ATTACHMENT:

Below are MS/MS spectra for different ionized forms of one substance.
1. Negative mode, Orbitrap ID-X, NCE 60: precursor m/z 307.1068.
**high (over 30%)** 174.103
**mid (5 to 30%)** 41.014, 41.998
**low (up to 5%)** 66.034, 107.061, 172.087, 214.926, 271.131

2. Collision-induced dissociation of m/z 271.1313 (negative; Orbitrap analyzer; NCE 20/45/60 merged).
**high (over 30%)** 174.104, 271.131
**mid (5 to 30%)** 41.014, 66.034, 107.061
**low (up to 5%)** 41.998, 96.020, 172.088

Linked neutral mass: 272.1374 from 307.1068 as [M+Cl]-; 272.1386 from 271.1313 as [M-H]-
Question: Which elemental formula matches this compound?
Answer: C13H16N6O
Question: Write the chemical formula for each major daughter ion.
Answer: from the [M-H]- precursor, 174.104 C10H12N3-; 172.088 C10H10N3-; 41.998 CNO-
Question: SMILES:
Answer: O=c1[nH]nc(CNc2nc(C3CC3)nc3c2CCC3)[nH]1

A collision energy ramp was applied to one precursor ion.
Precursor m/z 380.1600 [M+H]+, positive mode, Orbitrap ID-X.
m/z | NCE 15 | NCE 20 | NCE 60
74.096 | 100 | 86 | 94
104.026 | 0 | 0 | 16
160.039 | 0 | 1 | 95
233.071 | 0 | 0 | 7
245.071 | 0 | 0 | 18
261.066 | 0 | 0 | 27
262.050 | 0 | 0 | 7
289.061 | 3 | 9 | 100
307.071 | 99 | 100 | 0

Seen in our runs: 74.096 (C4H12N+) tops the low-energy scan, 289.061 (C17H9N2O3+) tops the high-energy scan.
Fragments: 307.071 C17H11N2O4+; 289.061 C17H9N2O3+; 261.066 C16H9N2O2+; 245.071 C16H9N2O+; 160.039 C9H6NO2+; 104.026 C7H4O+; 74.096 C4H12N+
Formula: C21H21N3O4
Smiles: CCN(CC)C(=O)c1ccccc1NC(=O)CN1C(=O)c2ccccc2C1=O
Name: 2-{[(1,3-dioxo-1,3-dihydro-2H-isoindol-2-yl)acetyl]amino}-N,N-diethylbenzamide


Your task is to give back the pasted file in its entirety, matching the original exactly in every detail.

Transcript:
Below are MS/MS spectra for different ionized forms of one substance.
1. Negative mode, Orbitrap ID-X, NCE 60: precursor m/z 307.1068.
**high (over 30%)** 174.103
**mid (5 to 30%)** 41.014, 41.998
**low (up to 5%)** 66.034, 107.061, 172.087, 214.926, 271.131

2. Collision-induced dissociation of m/z 271.1313 (negative; Orbitrap analyzer; NCE 20/45/60 merged).
**high (over 30%)** 174.104, 271.131
**mid (5 to 30%)** 41.014, 66.034, 107.061
**low (up to 5%)** 41.998, 96.020, 172.088

Linked neutral mass: 272.1374 from 307.1068 as [M+Cl]-; 272.1386 from 271.1313 as [M-H]-
Question: Which elemental formula matches this compound?
Answer: C13H16N6O
Question: Write the chemical formula for each major daughter ion.
Answer: from the [M-H]- precursor, 174.104 C10H12N3-; 172.088 C10H10N3-; 41.998 CNO-
Question: SMILES:
Answer: O=c1[nH]nc(CNc2nc(C3CC3)nc3c2CCC3)[nH]1

A collision energy ramp was applied to one precursor ion.
Precursor m/z 380.1600 [M+H]+, positive mode, Orbitrap ID-X.
m/z | NCE 15 | NCE 20 | NCE 60
74.096 | 100 | 86 | 94
104.026 | 0 | 0 | 16
160.039 | 0 | 1 | 95
233.071 | 0 | 0 | 7
245.071 | 0 | 0 | 18
261.066 | 0 | 0 | 27
262.050 | 0 | 0 | 7
289.061 | 3 | 9 | 100
307.071 | 99 | 100 | 0

Seen in our runs: 74.096 (C4H12N+) tops the low-energy scan, 289.061 (C17H9N2O3+) tops the high-energy scan.
Fragments: 307.071 C17H11N2O4+; 289.061 C17H9N2O3+; 261.066 C16H9N2O2+; 245.071 C16H9N2O+; 160.039 C9H6NO2+; 104.026 C7H4O+; 74.096 C4H12N+
Formula: C21H21N3O4
Smiles: CCN(CC)C(=O)c1ccccc1NC(=O)CN1C(=O)c2ccccc2C1=O
Name: 2-{[(1,3-dioxo-1,3-dihydro-2H-isoindol-2-yl)acetyl]amino}-N,N-diethylbenzamide